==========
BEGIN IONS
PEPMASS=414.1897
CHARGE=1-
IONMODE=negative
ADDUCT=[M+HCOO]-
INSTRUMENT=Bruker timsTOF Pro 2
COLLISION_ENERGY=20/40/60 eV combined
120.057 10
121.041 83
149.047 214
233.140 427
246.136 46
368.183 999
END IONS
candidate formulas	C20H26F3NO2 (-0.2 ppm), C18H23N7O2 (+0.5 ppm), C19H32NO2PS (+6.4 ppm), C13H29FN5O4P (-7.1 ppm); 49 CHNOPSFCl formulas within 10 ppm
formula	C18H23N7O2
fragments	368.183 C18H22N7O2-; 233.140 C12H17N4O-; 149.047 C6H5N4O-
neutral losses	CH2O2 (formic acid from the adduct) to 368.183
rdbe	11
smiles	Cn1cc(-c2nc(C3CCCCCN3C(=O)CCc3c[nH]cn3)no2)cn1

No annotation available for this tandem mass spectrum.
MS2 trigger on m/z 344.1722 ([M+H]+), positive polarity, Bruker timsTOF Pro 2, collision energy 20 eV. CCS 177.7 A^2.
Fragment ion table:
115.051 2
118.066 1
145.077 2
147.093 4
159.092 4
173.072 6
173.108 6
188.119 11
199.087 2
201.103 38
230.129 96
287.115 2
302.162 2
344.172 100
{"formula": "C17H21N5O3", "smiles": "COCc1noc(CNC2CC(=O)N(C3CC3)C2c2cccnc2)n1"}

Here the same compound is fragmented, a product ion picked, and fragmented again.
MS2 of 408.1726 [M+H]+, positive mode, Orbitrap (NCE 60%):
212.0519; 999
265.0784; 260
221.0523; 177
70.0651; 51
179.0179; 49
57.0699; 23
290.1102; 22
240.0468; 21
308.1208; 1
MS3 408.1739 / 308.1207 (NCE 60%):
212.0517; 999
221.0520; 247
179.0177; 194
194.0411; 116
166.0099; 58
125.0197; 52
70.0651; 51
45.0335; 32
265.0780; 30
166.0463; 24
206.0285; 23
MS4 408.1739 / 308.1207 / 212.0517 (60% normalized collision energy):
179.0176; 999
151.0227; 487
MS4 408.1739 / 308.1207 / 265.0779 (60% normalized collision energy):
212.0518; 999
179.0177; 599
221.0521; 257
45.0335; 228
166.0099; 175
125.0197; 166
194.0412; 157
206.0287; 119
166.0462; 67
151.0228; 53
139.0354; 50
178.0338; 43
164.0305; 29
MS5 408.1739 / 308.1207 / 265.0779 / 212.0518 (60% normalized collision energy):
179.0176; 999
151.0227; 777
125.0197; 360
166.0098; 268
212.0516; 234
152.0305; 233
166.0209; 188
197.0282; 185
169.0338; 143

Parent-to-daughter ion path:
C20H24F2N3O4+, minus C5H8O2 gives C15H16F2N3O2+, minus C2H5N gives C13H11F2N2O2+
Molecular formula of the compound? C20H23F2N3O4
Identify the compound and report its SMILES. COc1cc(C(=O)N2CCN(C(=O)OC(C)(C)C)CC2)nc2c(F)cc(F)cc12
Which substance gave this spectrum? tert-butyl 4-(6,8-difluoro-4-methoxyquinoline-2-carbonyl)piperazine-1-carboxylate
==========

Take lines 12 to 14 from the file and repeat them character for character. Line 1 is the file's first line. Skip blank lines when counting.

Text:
246.136 46
368.183 999
END IONS